In a conversation with MKTGinsight for DMCNY, Pych shared some career history, advice, and insights. 

 

What initially drew you to marketing?

It was a bit accidental. My first job out of college — I went to school for computer science — was working for an insurance company in IT. I realized that I actually wanted to work for a software company; I also wanted to work in Boston, which at that time was one of the tech hotbeds. I landed at Exchange Applications, a company that built CRM software and marketing databases. As I started to understand the challenges and what's involved with marketing, I guess I fell in love with it. That was about 1995, and it really created the foundation for my entire career. Even today, the things that I learned then, like attribution and those sorts of problems, seem cutting edge for what's going on today.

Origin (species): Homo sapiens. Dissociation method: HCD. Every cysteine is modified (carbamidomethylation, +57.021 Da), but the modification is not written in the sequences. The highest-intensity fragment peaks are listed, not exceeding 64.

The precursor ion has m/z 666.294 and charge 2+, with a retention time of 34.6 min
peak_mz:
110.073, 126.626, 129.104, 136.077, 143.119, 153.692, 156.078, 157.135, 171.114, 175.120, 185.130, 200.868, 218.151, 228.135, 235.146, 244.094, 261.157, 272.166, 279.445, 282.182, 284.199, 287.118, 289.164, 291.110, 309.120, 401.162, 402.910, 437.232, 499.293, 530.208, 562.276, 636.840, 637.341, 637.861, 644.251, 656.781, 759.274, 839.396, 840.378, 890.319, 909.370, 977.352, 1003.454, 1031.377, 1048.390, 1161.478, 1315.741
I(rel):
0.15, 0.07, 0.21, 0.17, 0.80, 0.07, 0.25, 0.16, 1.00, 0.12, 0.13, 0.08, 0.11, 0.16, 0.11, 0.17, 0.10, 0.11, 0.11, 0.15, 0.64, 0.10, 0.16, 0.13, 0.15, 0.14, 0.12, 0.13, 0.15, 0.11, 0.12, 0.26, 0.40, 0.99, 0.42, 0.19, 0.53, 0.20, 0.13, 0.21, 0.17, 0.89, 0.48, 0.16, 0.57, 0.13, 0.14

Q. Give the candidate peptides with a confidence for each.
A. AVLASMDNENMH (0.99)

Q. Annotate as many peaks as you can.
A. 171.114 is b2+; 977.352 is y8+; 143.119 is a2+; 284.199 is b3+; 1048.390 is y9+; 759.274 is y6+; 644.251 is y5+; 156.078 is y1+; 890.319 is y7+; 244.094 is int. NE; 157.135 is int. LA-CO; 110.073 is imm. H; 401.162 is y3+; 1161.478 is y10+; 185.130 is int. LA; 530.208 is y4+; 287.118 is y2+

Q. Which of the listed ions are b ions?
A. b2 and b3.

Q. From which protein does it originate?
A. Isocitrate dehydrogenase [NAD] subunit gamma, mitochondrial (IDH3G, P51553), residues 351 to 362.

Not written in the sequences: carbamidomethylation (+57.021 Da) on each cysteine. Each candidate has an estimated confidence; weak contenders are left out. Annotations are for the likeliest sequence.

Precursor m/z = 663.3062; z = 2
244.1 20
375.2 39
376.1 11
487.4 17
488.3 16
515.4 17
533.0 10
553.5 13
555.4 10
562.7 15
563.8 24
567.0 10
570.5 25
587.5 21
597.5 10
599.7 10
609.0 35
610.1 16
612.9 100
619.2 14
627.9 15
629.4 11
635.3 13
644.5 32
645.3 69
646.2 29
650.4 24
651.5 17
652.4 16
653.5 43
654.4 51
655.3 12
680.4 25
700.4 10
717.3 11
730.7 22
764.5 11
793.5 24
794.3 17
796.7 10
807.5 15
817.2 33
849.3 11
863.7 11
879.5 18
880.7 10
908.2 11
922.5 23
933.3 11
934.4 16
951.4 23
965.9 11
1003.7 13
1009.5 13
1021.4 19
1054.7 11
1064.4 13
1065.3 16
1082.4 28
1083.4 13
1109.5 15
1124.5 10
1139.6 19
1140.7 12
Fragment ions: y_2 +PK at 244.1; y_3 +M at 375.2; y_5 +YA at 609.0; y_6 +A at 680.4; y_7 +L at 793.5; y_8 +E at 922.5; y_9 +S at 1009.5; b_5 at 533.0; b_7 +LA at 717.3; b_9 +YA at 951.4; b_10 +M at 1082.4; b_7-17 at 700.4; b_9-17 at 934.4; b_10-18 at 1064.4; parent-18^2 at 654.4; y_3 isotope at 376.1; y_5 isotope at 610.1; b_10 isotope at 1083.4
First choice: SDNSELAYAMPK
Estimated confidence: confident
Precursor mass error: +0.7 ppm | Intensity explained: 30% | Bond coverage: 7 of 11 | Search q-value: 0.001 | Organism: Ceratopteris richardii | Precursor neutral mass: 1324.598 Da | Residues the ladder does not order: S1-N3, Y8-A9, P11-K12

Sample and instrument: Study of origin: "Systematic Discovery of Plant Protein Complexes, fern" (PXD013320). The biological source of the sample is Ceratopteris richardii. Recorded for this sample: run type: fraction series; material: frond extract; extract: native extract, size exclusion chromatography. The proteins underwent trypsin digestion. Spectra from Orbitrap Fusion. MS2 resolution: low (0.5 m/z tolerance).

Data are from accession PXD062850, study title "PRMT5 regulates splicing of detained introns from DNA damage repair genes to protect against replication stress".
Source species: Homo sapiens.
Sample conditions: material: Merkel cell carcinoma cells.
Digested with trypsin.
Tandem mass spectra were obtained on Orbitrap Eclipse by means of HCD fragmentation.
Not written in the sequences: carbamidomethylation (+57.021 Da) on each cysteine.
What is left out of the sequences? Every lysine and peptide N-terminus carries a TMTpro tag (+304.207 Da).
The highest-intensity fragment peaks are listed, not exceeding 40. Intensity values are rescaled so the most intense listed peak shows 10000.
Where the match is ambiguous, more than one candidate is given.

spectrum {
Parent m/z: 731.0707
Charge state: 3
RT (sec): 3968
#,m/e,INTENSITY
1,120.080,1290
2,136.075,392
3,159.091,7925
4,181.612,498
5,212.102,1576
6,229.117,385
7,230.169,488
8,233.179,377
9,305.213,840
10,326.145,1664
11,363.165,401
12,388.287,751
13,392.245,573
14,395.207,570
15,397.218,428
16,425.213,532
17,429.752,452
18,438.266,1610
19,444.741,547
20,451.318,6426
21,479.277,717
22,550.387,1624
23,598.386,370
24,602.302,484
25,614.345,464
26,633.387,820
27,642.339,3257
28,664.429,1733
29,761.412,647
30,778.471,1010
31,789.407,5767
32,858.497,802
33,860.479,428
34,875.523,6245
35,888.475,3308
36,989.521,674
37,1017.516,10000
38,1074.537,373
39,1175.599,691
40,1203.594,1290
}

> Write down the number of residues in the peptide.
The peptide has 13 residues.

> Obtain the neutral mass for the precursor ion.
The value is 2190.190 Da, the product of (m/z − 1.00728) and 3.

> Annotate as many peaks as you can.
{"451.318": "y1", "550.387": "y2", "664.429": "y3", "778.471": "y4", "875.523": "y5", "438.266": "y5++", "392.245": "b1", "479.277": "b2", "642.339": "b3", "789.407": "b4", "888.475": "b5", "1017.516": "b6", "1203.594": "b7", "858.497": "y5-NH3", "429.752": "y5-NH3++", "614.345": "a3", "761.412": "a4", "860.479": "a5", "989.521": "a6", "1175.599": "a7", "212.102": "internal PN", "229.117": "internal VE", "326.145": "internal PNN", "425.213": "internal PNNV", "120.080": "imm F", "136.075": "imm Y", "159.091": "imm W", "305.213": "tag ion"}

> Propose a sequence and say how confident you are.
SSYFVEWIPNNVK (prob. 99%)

My education in computer science actually was a great foundation for marketing, especially as it becomes more and more automated. 

 

Tell us about a career highlight or turning point. 

The biggest turning point was leaving Exchange Apps to start NextMark. It was a great job and I didn't want to leave, but I also saw an opportunity in direct marketing, particularly with customer acquisition. Part of it was about economics: “If I'm spending money on marketing, I want it to deliver a good return.” And part of it was really about relevance. Nobody wants to get mail or email or calls from people or companies that have no relationship with their life. That's what NextMark was founded on.  So, the focus of NextMark was and is today to help companies "Reach your market," which has been and still is our tagline.